Today, let’s get philosophical! For those of you still recovering from the effects of your college philosophy class, this may be the salve to help heal the damage philosophical thought has done on your right side brain.
Plato has much to do with today’s Gospel. But first let us recall some basic premises of Plato’s philosophical system. Basically “up or higher” is symbolically better or more advanced than things that are down. Plato galvanized the human instinct of being and believing higher is better than being lower, physically, spiritually, mentally and emotionally. Example: When we see someone sad or dejected we say things like, “cheer up” or conversely we might ask, “why are you so down?” We typically accept the idea of waking up in the morning and putting the baby down for his/her nap.
We are more prone to demonstrate our strength and might as a society by building very tall buildings, which seems much better than building low, large but sprawling buildings. This is why 911 was such a symbolic and actual disaster, since our tallest things were attacked and brought low. Our human way believes and applies Plato’s idea constantly, consciously and unconsciously.
Plato’s philosophy was the way most people thought and lived until Aristotle came along and changed it all, causing college undergrads, to suffer intense fear and loathing for centuries to come.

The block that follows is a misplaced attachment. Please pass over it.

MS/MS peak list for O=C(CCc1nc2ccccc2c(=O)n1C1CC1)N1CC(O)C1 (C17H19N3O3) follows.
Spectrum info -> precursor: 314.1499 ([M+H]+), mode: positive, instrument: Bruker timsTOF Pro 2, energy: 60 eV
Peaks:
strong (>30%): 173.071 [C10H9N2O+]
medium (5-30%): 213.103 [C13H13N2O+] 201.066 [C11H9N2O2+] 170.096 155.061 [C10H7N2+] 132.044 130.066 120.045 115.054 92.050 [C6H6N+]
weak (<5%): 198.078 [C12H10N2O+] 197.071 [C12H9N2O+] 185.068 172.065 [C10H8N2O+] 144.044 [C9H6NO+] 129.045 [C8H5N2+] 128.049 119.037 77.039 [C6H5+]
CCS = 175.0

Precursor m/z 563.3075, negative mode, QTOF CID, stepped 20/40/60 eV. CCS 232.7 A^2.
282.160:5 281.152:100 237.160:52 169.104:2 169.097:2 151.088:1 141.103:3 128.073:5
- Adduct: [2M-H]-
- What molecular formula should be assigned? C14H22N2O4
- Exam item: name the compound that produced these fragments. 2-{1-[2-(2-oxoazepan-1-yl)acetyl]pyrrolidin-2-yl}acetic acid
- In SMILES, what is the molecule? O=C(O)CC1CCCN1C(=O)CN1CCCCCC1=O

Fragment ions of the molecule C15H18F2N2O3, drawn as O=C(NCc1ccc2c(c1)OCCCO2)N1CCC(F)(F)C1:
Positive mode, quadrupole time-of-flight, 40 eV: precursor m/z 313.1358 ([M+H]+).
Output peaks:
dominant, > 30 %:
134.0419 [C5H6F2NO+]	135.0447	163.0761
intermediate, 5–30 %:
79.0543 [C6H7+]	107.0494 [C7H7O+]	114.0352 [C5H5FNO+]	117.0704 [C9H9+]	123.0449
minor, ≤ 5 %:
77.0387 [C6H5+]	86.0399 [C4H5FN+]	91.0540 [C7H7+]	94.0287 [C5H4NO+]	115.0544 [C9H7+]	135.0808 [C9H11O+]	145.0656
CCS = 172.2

“But Fr. Jim, what does Plato have to do with today’s Gospel?” Well, I am glad you asked! Leave it to St. Augustin, for better or worse he took Plato’s philosophy and ran with it and in some ways we are still dealing with some of his enthusiastic application of Plato to Christianity (a topic for another bulletin article). To be frank, we are comfortable with the idea of heaven up (good) and hell down (bad). Of course it is easy to believe God is up and Satan is down. Doesn’t it make sense then that Jesus has to ASCEND into heaven to sit at God’s right hand. We would be uncomfortable with the idea of Jesus descending into heaven or moving some way horizontally to be at God’s right hand.
The idea of Jesus ascending up is fine and an easy image and concept to accept. The problem emerges when we insist that God and Jesus are up there….way up there and not here. We run the danger of God and Jesus being far away from us and in effect detached and remote from our lives on earth. If we insist on God being way up there than we can too often despair in believing God is too far and can’t hear my voice or notice my pain. If Apollo 8 did anything, it shattered the concept of heaven being up since from the vantage point of the moon, the earth was not really up at all. The earth is neither up or down, it just is. Where is heaven then? How do we relate to heaven and God?
Fear not! While our human vocabulary and concepts are limited, we do try and explain things the best we can. Understanding the limits of thought and language we realize that we can’t be a slave to our own theories and rigid beliefs about things especially when it comes to faith. Remember the words of Jesus “The kingdom of God is in your midst” Lk17.21. Jesus is here and not located in some far away place. This should be a comfort to us.
Remember in today’s reading from Acts, angels remind the disciples to stop looking for Jesus “up there” and start accepting Jesus in our midst.
Rev. James Kirby